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This article was published on November 24, 2011

Made in Argentina app-discovery app Kinetik just opened up

Made in Argentina app-discovery app Kinetik just opened up
Anna Heim
Story by

Anna Heim

Anna Heim is the founder of MonoLibre and a freelance writer for various tech and startup publications. She is a polyglot French news junkie Anna Heim is the founder of MonoLibre and a freelance writer for various tech and startup publications. She is a polyglot French news junkie with a love for technology.

How do you find new apps? Here at the Next Web, we’ve tried quite a few options, and Kinetik is one of our favorites.

As we reported in September, Kinetik is an iPhone app that lets you find and share apps. And it just got even better with the update it released today. For starters, you don’t need a Twitter account to sign up, which makes the app much more open. According to the startup, most users won’t need to log in, unless they want to share their favorite apps through Twitter or Facebook.

Other additional features have been introduced, such as the option to create lists. Besides creating their own lists, users can also see which apps are trending, based on the number of times they were shared on that day. For example, today’s winner is Oink.

While this is not too surprising, knowing the app snagged 100k users in the 3 weeks since its launch, this list could help apps like Oink go even more viral. It also works for lesser-known apps such as the gesture-driven music app Audium (see our previous post). According to Kinetik, leading app review sites picked it up after it started trending on Kinetik, and a couple of days later Apple featured it as New & Noteworthy.

Here’s a screenshot of Kinetik 1.3 update:

Kinetik , from Argentina to the world

What we didn’t mention at the time we reviewed the app is that Kinetik is a Latin American startup – and proudly so. Its CEO Raul Moreno is Ecuadorian, but has been living in Argentina for the past four years. It’s also in Argentina that the team is based, more precisely in the seaside city of Mar del Plata.

It’s also interesting to note this is not a default choice. Before deciding to base its operations in Argentina, Kinetik participated in Startup Bootcamp‘s acceleration program in Denmark (see our previous post).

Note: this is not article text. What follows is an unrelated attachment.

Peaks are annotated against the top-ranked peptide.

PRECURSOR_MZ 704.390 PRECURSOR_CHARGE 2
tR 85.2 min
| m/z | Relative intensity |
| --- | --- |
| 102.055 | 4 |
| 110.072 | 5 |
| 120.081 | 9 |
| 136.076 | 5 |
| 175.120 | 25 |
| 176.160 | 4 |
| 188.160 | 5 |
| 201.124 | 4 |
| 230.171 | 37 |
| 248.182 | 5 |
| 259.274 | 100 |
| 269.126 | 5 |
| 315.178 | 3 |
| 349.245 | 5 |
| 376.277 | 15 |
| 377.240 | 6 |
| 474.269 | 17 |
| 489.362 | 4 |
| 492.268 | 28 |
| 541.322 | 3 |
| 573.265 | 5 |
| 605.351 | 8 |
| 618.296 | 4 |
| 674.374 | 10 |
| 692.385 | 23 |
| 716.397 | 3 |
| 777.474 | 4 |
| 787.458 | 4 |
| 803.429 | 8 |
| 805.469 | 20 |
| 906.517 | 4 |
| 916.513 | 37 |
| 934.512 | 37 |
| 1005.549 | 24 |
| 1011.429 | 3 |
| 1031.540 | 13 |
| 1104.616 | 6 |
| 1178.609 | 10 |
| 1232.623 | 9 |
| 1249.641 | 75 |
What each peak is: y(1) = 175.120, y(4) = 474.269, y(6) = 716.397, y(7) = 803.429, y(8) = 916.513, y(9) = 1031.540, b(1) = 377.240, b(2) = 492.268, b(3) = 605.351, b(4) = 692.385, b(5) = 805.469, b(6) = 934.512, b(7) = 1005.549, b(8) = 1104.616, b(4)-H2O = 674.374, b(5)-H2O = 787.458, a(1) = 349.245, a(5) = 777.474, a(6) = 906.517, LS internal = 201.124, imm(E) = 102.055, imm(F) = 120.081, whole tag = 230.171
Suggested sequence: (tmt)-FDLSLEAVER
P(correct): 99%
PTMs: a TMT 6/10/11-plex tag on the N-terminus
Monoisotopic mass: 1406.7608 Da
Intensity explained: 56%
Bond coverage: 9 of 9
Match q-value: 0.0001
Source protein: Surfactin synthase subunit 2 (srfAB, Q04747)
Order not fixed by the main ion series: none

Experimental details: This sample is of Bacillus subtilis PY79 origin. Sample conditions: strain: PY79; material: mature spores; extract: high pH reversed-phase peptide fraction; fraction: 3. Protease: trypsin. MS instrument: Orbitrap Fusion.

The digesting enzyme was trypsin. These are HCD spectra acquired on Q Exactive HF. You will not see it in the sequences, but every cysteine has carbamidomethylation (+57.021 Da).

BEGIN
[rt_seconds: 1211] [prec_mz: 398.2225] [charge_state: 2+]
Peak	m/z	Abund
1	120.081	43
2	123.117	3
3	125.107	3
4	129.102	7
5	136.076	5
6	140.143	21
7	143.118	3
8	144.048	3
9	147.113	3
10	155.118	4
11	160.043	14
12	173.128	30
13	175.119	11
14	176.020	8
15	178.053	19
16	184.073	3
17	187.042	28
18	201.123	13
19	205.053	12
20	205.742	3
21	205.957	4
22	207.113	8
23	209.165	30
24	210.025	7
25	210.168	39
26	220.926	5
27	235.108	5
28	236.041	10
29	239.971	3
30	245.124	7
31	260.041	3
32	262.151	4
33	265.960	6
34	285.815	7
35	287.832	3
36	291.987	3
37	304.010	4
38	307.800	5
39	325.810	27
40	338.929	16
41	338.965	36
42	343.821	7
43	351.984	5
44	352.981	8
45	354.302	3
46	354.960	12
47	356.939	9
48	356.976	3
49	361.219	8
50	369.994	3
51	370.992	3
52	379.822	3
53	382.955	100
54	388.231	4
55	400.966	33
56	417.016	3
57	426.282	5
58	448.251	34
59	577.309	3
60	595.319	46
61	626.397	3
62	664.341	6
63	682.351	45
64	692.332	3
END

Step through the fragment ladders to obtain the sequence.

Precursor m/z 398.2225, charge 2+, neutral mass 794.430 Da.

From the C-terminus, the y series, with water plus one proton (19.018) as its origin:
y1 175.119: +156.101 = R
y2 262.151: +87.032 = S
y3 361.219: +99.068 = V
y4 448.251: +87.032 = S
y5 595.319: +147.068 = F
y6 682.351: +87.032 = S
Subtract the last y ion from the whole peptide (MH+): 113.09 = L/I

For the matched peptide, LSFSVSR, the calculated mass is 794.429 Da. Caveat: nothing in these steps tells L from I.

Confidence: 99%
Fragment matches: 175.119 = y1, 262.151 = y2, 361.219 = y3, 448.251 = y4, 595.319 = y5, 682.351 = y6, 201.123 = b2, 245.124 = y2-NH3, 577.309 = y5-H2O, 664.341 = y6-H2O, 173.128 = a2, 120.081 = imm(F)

One of the Bootcamp’s mentors, the CEO of Podio Thomas Madsen-Mygdal became an angel investor in Kinetik. He encouraged the team to spend some time in Silicon Valley to network, which they did, before moving back to Argentina.

Kinetik is not the only tech company in Mar del Plata; for instance, MailChimp’s competitor Doppler is also based there. Still, the team is considering moving to Buenos Aires, where the startup ecosystem has become more and more dynamic.

Moreno still travels to the US when needed. When I contacted him, he was in San Francisco for meetings with VCs and another of Kinetik’s angels, Unity Technologies‘ CEO David Helgason; Kinetik plans to close a financing round early next year.

What’s next for Kinetik?

According to Moreno, the team is quite happy to be based in Argentina. Not only can they operate from this country without major obstacles, but they can also set an example to inspire wannabe entrepreneurs in the region. One of his ambitions is to show it’s possible to create and operate a global startup in Latin America, he said.

It looks like things are going in the right direction for Moreno to achieve his goal: as we reported a couple days ago, the startup was one the twenty Ibero-American companies shortlisted to participate in Red Innova’s Startup Competition, which will take place during Red Innova’s conference in Sao Paulo at the end of the month.

Did you know Kinetik was Latin American? Let us know in the comments.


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